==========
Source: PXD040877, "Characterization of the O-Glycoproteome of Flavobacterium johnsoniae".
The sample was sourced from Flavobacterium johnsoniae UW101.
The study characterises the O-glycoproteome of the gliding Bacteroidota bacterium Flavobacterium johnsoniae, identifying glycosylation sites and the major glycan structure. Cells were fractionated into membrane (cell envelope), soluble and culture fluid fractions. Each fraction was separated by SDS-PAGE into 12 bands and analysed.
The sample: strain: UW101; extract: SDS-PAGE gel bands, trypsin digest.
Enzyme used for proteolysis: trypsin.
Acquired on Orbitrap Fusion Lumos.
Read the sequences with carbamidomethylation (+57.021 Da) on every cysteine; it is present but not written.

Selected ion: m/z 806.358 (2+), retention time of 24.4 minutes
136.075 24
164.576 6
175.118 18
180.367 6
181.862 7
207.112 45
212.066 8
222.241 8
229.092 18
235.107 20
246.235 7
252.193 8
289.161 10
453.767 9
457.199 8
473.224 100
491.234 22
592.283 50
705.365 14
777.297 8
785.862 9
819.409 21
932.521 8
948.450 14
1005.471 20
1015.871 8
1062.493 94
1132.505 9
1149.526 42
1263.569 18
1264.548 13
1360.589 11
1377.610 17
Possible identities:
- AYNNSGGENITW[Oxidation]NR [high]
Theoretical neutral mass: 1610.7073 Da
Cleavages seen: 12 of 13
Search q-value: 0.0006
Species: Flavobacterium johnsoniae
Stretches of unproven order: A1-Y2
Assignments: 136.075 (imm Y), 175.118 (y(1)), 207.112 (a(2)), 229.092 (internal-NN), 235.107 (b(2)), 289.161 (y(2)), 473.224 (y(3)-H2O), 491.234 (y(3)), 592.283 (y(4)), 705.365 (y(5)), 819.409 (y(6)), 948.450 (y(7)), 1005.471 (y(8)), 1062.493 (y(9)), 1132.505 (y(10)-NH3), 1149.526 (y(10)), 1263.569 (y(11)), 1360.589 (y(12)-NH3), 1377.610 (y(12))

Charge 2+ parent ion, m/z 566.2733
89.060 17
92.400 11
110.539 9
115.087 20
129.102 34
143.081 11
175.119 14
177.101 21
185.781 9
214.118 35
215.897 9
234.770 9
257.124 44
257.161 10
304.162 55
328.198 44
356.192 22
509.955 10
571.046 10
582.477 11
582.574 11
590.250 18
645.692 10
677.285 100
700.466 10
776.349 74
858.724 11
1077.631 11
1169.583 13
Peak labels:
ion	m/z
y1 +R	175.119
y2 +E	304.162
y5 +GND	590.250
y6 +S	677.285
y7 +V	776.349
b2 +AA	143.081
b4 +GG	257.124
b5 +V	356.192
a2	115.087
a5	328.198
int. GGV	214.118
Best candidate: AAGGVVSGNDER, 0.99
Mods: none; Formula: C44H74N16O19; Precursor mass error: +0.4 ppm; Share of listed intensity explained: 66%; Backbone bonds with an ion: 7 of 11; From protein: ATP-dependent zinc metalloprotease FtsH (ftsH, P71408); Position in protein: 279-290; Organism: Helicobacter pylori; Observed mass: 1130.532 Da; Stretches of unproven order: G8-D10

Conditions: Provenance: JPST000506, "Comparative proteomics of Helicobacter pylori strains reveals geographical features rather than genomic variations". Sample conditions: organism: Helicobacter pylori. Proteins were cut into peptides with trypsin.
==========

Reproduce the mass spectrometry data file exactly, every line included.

Source: PXD040877, "Characterization of the O-Glycoproteome of Flavobacterium johnsoniae".
The sample was sourced from Flavobacterium johnsoniae UW101.
The study characterises the O-glycoproteome of the gliding Bacteroidota bacterium Flavobacterium johnsoniae, identifying glycosylation sites and the major glycan structure. Cells were fractionated into membrane (cell envelope), soluble and culture fluid fractions. Each fraction was separated by SDS-PAGE into 12 bands and analysed.
The sample: strain: UW101; extract: SDS-PAGE gel bands, trypsin digest.
Enzyme used for proteolysis: trypsin.
Acquired on Orbitrap Fusion Lumos.
Read the sequences with carbamidomethylation (+57.021 Da) on every cysteine; it is present but not written.

Selected ion: m/z 806.358 (2+), retention time of 24.4 minutes
136.075 24
164.576 6
175.118 18
180.367 6
181.862 7
207.112 45
212.066 8
222.241 8
229.092 18
235.107 20
246.235 7
252.193 8
289.161 10
453.767 9
457.199 8
473.224 100
491.234 22
592.283 50
705.365 14
777.297 8
785.862 9
819.409 21
932.521 8
948.450 14
1005.471 20
1015.871 8
1062.493 94
1132.505 9
1149.526 42
1263.569 18
1264.548 13
1360.589 11
1377.610 17
Possible identities:
- AYNNSGGENITW[Oxidation]NR [high]
Theoretical neutral mass: 1610.7073 Da
Cleavages seen: 12 of 13
Search q-value: 0.0006
Species: Flavobacterium johnsoniae
Stretches of unproven order: A1-Y2
Assignments: 136.075 (imm Y), 175.118 (y(1)), 207.112 (a(2)), 229.092 (internal-NN), 235.107 (b(2)), 289.161 (y(2)), 473.224 (y(3)-H2O), 491.234 (y(3)), 592.283 (y(4)), 705.365 (y(5)), 819.409 (y(6)), 948.450 (y(7)), 1005.471 (y(8)), 1062.493 (y(9)), 1132.505 (y(10)-NH3), 1149.526 (y(10)), 1263.569 (y(11)), 1360.589 (y(12)-NH3), 1377.610 (y(12))

Charge 2+ parent ion, m/z 566.2733
89.060 17
92.400 11
110.539 9
115.087 20
129.102 34
143.081 11
175.119 14
177.101 21
185.781 9
214.118 35
215.897 9
234.770 9
257.124 44
257.161 10
304.162 55
328.198 44
356.192 22
509.955 10
571.046 10
582.477 11
582.574 11
590.250 18
645.692 10
677.285 100
700.466 10
776.349 74
858.724 11
1077.631 11
1169.583 13
Peak labels:
ion	m/z
y1 +R	175.119
y2 +E	304.162
y5 +GND	590.250
y6 +S	677.285
y7 +V	776.349
b2 +AA	143.081
b4 +GG	257.124
b5 +V	356.192
a2	115.087
a5	328.198
int. GGV	214.118
Best candidate: AAGGVVSGNDER, 0.99
Mods: none; Formula: C44H74N16O19; Precursor mass error: +0.4 ppm; Share of listed intensity explained: 66%; Backbone bonds with an ion: 7 of 11; From protein: ATP-dependent zinc metalloprotease FtsH (ftsH, P71408); Position in protein: 279-290; Organism: Helicobacter pylori; Observed mass: 1130.532 Da; Stretches of unproven order: G8-D10

Conditions: Provenance: JPST000506, "Comparative proteomics of Helicobacter pylori strains reveals geographical features rather than genomic variations". Sample conditions: organism: Helicobacter pylori. Proteins were cut into peptides with trypsin.